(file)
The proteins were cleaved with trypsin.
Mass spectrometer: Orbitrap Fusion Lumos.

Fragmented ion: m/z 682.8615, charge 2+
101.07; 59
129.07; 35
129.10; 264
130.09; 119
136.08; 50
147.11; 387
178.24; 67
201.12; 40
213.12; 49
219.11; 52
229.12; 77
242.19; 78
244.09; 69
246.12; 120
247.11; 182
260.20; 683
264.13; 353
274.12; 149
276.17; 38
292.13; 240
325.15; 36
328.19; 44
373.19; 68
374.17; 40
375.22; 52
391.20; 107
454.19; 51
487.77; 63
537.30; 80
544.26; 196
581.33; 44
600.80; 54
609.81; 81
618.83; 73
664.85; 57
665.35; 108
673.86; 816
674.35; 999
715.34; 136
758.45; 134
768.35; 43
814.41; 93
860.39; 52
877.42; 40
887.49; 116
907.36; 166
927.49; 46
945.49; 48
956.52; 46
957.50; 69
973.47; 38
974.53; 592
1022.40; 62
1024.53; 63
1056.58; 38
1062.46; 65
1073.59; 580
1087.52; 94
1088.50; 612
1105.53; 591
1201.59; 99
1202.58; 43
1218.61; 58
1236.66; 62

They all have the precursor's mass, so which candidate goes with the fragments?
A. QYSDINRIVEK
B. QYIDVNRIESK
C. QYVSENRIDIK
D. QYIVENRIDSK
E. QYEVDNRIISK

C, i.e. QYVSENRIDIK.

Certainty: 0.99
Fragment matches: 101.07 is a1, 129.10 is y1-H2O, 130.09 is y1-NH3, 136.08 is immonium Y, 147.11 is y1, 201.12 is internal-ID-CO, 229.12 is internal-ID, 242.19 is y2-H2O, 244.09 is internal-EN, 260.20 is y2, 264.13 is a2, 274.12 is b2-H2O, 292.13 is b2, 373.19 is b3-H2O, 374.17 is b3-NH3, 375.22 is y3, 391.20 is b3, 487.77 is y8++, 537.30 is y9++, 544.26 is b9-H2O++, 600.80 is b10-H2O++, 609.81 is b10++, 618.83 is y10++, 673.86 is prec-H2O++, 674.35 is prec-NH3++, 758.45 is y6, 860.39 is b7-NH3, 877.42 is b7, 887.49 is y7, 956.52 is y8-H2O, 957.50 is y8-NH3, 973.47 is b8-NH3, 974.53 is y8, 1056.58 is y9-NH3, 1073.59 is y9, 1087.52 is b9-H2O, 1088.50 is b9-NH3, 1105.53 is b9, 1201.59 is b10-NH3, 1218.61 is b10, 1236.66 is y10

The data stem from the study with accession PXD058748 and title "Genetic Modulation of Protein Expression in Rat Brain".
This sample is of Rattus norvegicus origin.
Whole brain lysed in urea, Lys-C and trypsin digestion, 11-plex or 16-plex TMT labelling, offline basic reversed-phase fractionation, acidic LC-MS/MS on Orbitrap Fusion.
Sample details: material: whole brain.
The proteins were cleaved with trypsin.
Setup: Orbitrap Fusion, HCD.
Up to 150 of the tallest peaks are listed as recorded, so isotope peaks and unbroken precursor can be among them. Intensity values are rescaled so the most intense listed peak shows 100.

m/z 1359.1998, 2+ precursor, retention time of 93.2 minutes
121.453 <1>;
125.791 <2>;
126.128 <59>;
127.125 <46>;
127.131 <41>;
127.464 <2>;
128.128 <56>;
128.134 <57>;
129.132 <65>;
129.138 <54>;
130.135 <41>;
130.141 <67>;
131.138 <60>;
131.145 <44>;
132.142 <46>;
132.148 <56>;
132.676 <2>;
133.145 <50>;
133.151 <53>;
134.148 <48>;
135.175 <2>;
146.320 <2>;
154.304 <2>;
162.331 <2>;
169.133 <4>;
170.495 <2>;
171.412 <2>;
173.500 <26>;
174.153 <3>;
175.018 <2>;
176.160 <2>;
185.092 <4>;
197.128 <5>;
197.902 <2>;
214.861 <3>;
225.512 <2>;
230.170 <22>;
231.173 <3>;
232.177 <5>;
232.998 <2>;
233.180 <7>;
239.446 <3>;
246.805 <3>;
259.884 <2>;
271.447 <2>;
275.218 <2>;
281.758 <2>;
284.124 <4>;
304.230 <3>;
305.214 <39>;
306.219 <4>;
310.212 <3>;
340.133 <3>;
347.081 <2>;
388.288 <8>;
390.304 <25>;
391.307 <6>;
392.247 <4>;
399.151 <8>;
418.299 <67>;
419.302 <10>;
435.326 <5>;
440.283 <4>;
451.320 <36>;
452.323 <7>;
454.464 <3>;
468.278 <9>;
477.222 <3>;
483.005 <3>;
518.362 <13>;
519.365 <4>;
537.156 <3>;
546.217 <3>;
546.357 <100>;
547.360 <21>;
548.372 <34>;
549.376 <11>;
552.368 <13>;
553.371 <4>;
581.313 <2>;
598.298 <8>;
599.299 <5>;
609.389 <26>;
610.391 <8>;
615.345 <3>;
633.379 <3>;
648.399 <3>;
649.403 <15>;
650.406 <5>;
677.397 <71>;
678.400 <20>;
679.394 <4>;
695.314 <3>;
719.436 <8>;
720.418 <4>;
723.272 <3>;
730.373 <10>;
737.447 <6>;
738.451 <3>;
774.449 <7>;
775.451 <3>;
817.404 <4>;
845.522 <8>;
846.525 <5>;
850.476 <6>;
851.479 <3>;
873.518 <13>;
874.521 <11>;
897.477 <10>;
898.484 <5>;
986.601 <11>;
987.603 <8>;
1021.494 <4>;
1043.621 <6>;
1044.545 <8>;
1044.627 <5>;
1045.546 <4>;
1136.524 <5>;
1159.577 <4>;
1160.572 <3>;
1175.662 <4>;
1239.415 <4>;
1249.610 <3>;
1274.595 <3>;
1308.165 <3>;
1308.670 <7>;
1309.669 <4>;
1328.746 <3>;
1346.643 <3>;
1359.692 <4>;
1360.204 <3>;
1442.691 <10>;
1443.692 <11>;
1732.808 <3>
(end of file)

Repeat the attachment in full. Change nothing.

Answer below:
The proteins were cleaved with trypsin.
Mass spectrometer: Orbitrap Fusion Lumos.

Fragmented ion: m/z 682.8615, charge 2+
101.07; 59
129.07; 35
129.10; 264
130.09; 119
136.08; 50
147.11; 387
178.24; 67
201.12; 40
213.12; 49
219.11; 52
229.12; 77
242.19; 78
244.09; 69
246.12; 120
247.11; 182
260.20; 683
264.13; 353
274.12; 149
276.17; 38
292.13; 240
325.15; 36
328.19; 44
373.19; 68
374.17; 40
375.22; 52
391.20; 107
454.19; 51
487.77; 63
537.30; 80
544.26; 196
581.33; 44
600.80; 54
609.81; 81
618.83; 73
664.85; 57
665.35; 108
673.86; 816
674.35; 999
715.34; 136
758.45; 134
768.35; 43
814.41; 93
860.39; 52
877.42; 40
887.49; 116
907.36; 166
927.49; 46
945.49; 48
956.52; 46
957.50; 69
973.47; 38
974.53; 592
1022.40; 62
1024.53; 63
1056.58; 38
1062.46; 65
1073.59; 580
1087.52; 94
1088.50; 612
1105.53; 591
1201.59; 99
1202.58; 43
1218.61; 58
1236.66; 62

They all have the precursor's mass, so which candidate goes with the fragments?
A. QYSDINRIVEK
B. QYIDVNRIESK
C. QYVSENRIDIK
D. QYIVENRIDSK
E. QYEVDNRIISK

C, i.e. QYVSENRIDIK.

Certainty: 0.99
Fragment matches: 101.07 is a1, 129.10 is y1-H2O, 130.09 is y1-NH3, 136.08 is immonium Y, 147.11 is y1, 201.12 is internal-ID-CO, 229.12 is internal-ID, 242.19 is y2-H2O, 244.09 is internal-EN, 260.20 is y2, 264.13 is a2, 274.12 is b2-H2O, 292.13 is b2, 373.19 is b3-H2O, 374.17 is b3-NH3, 375.22 is y3, 391.20 is b3, 487.77 is y8++, 537.30 is y9++, 544.26 is b9-H2O++, 600.80 is b10-H2O++, 609.81 is b10++, 618.83 is y10++, 673.86 is prec-H2O++, 674.35 is prec-NH3++, 758.45 is y6, 860.39 is b7-NH3, 877.42 is b7, 887.49 is y7, 956.52 is y8-H2O, 957.50 is y8-NH3, 973.47 is b8-NH3, 974.53 is y8, 1056.58 is y9-NH3, 1073.59 is y9, 1087.52 is b9-H2O, 1088.50 is b9-NH3, 1105.53 is b9, 1201.59 is b10-NH3, 1218.61 is b10, 1236.66 is y10

The data stem from the study with accession PXD058748 and title "Genetic Modulation of Protein Expression in Rat Brain".
This sample is of Rattus norvegicus origin.
Whole brain lysed in urea, Lys-C and trypsin digestion, 11-plex or 16-plex TMT labelling, offline basic reversed-phase fractionation, acidic LC-MS/MS on Orbitrap Fusion.
Sample details: material: whole brain.
The proteins were cleaved with trypsin.
Setup: Orbitrap Fusion, HCD.
Up to 150 of the tallest peaks are listed as recorded, so isotope peaks and unbroken precursor can be among them. Intensity values are rescaled so the most intense listed peak shows 100.

m/z 1359.1998, 2+ precursor, retention time of 93.2 minutes
121.453 <1>;
125.791 <2>;
126.128 <59>;
127.125 <46>;
127.131 <41>;
127.464 <2>;
128.128 <56>;
128.134 <57>;
129.132 <65>;
129.138 <54>;
130.135 <41>;
130.141 <67>;
131.138 <60>;
131.145 <44>;
132.142 <46>;
132.148 <56>;
132.676 <2>;
133.145 <50>;
133.151 <53>;
134.148 <48>;
135.175 <2>;
146.320 <2>;
154.304 <2>;
162.331 <2>;
169.133 <4>;
170.495 <2>;
171.412 <2>;
173.500 <26>;
174.153 <3>;
175.018 <2>;
176.160 <2>;
185.092 <4>;
197.128 <5>;
197.902 <2>;
214.861 <3>;
225.512 <2>;
230.170 <22>;
231.173 <3>;
232.177 <5>;
232.998 <2>;
233.180 <7>;
239.446 <3>;
246.805 <3>;
259.884 <2>;
271.447 <2>;
275.218 <2>;
281.758 <2>;
284.124 <4>;
304.230 <3>;
305.214 <39>;
306.219 <4>;
310.212 <3>;
340.133 <3>;
347.081 <2>;
388.288 <8>;
390.304 <25>;
391.307 <6>;
392.247 <4>;
399.151 <8>;
418.299 <67>;
419.302 <10>;
435.326 <5>;
440.283 <4>;
451.320 <36>;
452.323 <7>;
454.464 <3>;
468.278 <9>;
477.222 <3>;
483.005 <3>;
518.362 <13>;
519.365 <4>;
537.156 <3>;
546.217 <3>;
546.357 <100>;
547.360 <21>;
548.372 <34>;
549.376 <11>;
552.368 <13>;
553.371 <4>;
581.313 <2>;
598.298 <8>;
599.299 <5>;
609.389 <26>;
610.391 <8>;
615.345 <3>;
633.379 <3>;
648.399 <3>;
649.403 <15>;
650.406 <5>;
677.397 <71>;
678.400 <20>;
679.394 <4>;
695.314 <3>;
719.436 <8>;
720.418 <4>;
723.272 <3>;
730.373 <10>;
737.447 <6>;
738.451 <3>;
774.449 <7>;
775.451 <3>;
817.404 <4>;
845.522 <8>;
846.525 <5>;
850.476 <6>;
851.479 <3>;
873.518 <13>;
874.521 <11>;
897.477 <10>;
898.484 <5>;
986.601 <11>;
987.603 <8>;
1021.494 <4>;
1043.621 <6>;
1044.545 <8>;
1044.627 <5>;
1045.546 <4>;
1136.524 <5>;
1159.577 <4>;
1160.572 <3>;
1175.662 <4>;
1239.415 <4>;
1249.610 <3>;
1274.595 <3>;
1308.165 <3>;
1308.670 <7>;
1309.669 <4>;
1328.746 <3>;
1346.643 <3>;
1359.692 <4>;
1360.204 <3>;
1442.691 <10>;
1443.692 <11>;
1732.808 <3>